Google Hosted LibrariesJavascript software libraries such as jQuery are loaded at endpoints on the googleapis.com or gstatic.com domains, for performance and efficiency reasons. (Privacy Policy)
    Features
    Google Custom SearchThis is feature allows you to search the site. (Privacy Policy)
    Google MapsSome articles have Google Maps embedded in them. (Privacy Policy)
    Google ChartsThis is used to display charts and graphs on articles and the author center. (Privacy Policy)
    Google AdSense Host APIThis service allows you to sign up for or associate a Google AdSense account with HubPages, so that you can earn money from ads on your articles. No data is shared unless you engage with this feature. (Privacy Policy)
    Google YouTubeSome articles have YouTube videos embedded in them. (Privacy Policy)
    VimeoSome articles have Vimeo videos embedded in them. (Privacy Policy)
    PaypalThis is used for a registered author who enrolls in the HubPages Earnings program and requests to be paid via PayPal. No data is shared with Paypal unless you engage with this feature. (Privacy Policy)
    Facebook LoginYou can use this to streamline signing up for, or signing in to your Hubpages account. No data is shared with Facebook unless you engage with this feature. (Privacy Policy)
    MavenThis supports the Maven widget and search functionality. (Privacy Policy)
    Marketing
    Google AdSenseThis is an ad network. (Privacy Policy)
    Google DoubleClickGoogle provides ad serving technology and runs an ad network. (Privacy Policy)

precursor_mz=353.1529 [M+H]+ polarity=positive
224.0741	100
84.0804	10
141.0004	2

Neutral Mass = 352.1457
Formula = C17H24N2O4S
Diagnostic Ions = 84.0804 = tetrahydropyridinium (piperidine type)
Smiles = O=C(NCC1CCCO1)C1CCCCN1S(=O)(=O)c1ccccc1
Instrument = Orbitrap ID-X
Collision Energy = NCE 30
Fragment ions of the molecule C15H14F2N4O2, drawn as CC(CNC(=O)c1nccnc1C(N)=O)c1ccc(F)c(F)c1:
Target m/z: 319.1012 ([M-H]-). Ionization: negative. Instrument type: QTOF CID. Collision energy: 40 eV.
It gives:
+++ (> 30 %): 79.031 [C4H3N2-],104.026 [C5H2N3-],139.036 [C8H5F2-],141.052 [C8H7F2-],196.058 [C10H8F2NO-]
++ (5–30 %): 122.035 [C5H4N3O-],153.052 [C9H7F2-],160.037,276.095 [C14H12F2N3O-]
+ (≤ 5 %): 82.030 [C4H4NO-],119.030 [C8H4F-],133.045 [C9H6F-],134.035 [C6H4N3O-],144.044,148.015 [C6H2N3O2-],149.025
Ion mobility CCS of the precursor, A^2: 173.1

Index ExchangeThis is an ad network. (Privacy Policy)
    SovrnThis is an ad network. (Privacy Policy)
    Facebook AdsThis is an ad network. (Privacy Policy)
    Amazon Unified Ad MarketplaceThis is an ad network. (Privacy Policy)
    AppNexusThis is an ad network. (Privacy Policy)
    OpenxThis is an ad network. (Privacy Policy)
    Rubicon ProjectThis is an ad network. (Privacy Policy)
    TripleLiftThis is an ad network. (Privacy Policy)
    Say MediaWe partner with Say Media to deliver ad campaigns on our sites. (Privacy Policy)
    Remarketing PixelsWe may use remarketing pixels from advertising networks such as Google AdWords, Bing Ads, and Facebook in order to advertise the HubPages Service to people that have visited our sites.
    Conversion Tracking PixelsWe may use conversion tracking pixels from advertising networks such as Google AdWords, Bing Ads, and Facebook in order to identify when an advertisement has successfully resulted in the desired action, such as signing up for the HubPages Service or publishing an article on the HubPages Service.
    Statistics
    Author Google AnalyticsThis is used to provide traffic data and reports to the authors of articles on the HubPages Service. (Privacy Policy)
    ComscoreComScore is a media measurement and analytics company providing marketing data and analytics to enterprises, media and advertising agencies, and publishers. Non-consent will result in ComScore only processing obfuscated personal data. (Privacy Policy)
    Amazon Tracking PixelSome articles display amazon products as part of the Amazon Affiliate program, this pixel provides traffic statistics for those products (Privacy Policy)